Macy’s plan to build billion-dollar private label brands faces tough odds
Macy’s wants to take more of its fate into its own hands.
One of the key components of the comeback plan the struggling department store company unveiled to Wall Street last week is its ambition to turn four of its long established in-house fashion brands—I.N.C. International Concepts, Alfani, Style & Co, and Charter Club—into billion-dollar names.
The retailer, which has suffered sales declines in five of the past six years, plans to close about 125 Macy’s stores in the next three years, or 20% of its current fleet. It also has to contend with a number of major national brands like Ralph Lauren, Coach, and Levi Strauss focusing more on building their own stores as shields against the ongoing department store apocalypse.
All that means that Macy’s has much more riding on its own brands than ever before. As part of its private brand reset, Macy’s junked six minor brands that had run out of steam, and will focus on the warhorses that chief executive officer Jeff Gennette says still have a lot of life in them.
“We were ready to make the decision to put some brands into the graveyard, but these four were ready to be accelerated,” Gennette, who has been at Macy’s since 1983 and CEO for nearly three years, tells Fortune.
At the investor day last week, Macy’s chief merchandising officer Patti Ongman said the goal for private label merchandise is to generate 25% of overall revenue by 2025, up from about 20% currently. Add in exclusive products from outside brands like Ralph Lauren and only-at-Macy’s merchandise would hit 40% of total sales.
Private label appeal—and challenges
When done well, private labels offer shoppers merchandise they can’t find elsewhere, giving them reason to choose one retailer over another. Add in higher profit margins thanks to the lack of an intermediary, and that retailers have more control over the production process and in-store presentation, and the lure of private labels is clear.
The textbook case of private-label success is Target’s extensive brand overhaul. Since 2017,Target has eliminated some of its biggest private label brands, including Merona and Mossimo, while adding dozens of new ones that have caught on instantly with shoppers, most notably its $2 billion Cat & Jack kids’ clothing brand. The upshot has been 11 quarters of sales growth for Target, more consumers shopping the stores, and market share gains.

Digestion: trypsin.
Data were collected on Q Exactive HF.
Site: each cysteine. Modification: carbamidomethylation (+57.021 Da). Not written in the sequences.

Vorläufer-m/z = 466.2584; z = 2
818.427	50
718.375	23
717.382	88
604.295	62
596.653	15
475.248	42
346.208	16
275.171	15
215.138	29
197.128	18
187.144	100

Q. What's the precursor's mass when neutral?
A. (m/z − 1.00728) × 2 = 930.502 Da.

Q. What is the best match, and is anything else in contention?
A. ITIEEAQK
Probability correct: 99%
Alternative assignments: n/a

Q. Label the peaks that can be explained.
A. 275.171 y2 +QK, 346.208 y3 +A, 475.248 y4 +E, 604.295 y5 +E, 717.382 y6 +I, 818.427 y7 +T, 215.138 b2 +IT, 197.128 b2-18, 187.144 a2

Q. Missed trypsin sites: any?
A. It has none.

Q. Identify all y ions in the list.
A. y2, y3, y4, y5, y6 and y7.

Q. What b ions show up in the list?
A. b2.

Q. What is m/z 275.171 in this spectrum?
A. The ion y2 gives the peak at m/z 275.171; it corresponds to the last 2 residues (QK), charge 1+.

But here’s the rub: private label only works if consumers want what the brand sells. Indeed, trying to rejuvenate older brands is not easy. Just ask Kohl’s and J.C. Penney. Nearly five years ago, Kohl’s said it was working with a New York branding firm to “re-energize” its billion-dollar Sonoma brand. Kohl’s does not break financial results by brand but it has since de-emphasized its own labels: private brands are behind about 39% of sales, down from 50% five years ago. Penney is also struggling to rejuvenate its business.
Adding to the challenge, sales in women’s apparel, Macy’s top category, have been sluggish industry-wide thanks to a glut of merchandise. Macy’s has its work cut out for it.
“They just can’t say, these brands exist and put some marketing dollars behind them,” says Wendy Liebmann, CEO of consulting firm WSL Strategic Retail. “They have to assess them from scratch as if they were starting over: What do they keep? What goes away? What do they add?”
Part of the problem Target faced with some of its now-defunct brands was that over time, its merchants kept adding products to a brand, ultimately diluting what the name stood for with shoppers.
Gennette is cognizant of that risk and said I.N.C., for example, has been cleaned up. Macy’s streamlined the men’s products assortment that used to be “all over the map.”
“You’ve got to make sure that it doesn’t end up being a catch-all for all things that are trending,” Gennette says.
At the same time, he wants to be cautious about not going too narrow and losing out on sales, as happened with the Style & Co. brand.
Striking the right balance between those opposing forces while making sure the merchandise stands out in a glut of clothing will be imperative to attracting the younger shoppers Macy’s needs to renew itself. “We know our private brand customers do skew older,” Ongman told Wall Street analysts.
Macy’s, Ongman said, has 5% of the U.S. ready-to-wear market in women’s clothing, making it second only to Walmart. But that drops to 3% for shoppers under 40.
When Macy’s gets it right, private brands can be a boon: sales of its fine jewelry last year rose 15%, a nice bump in a category where its own products make up nearly half of sales.
And Gennette expects that having fewer stores down the line will free Macy’s up to give its brands better in-store presentation. At many of the closing stores, primarily in failing malls, Macy’s wasn’t selling much fashion-forward merchandise anyway. Ultimately a nicer setting for better products will be the key to achieving the billion-dollar goals.
“It should be some of our best product,” the CEO says of Macy’s store brands.
More must-read stories from Fortune:
—Mall developer Simon’s Taubman purchase shows high-end is the last refuge
—Global companies enter lockdown mode as coronavirus rocks China—Land O’Lakes wants to introduce you to the farmer behind your butter
—Why Bud Light gave its new hard seltzer the family name
—WATCH: Inside the algorithm powering Stitch Fix
Follow Fortune on Flipboard to stay up-to-date on the latest news and analysis.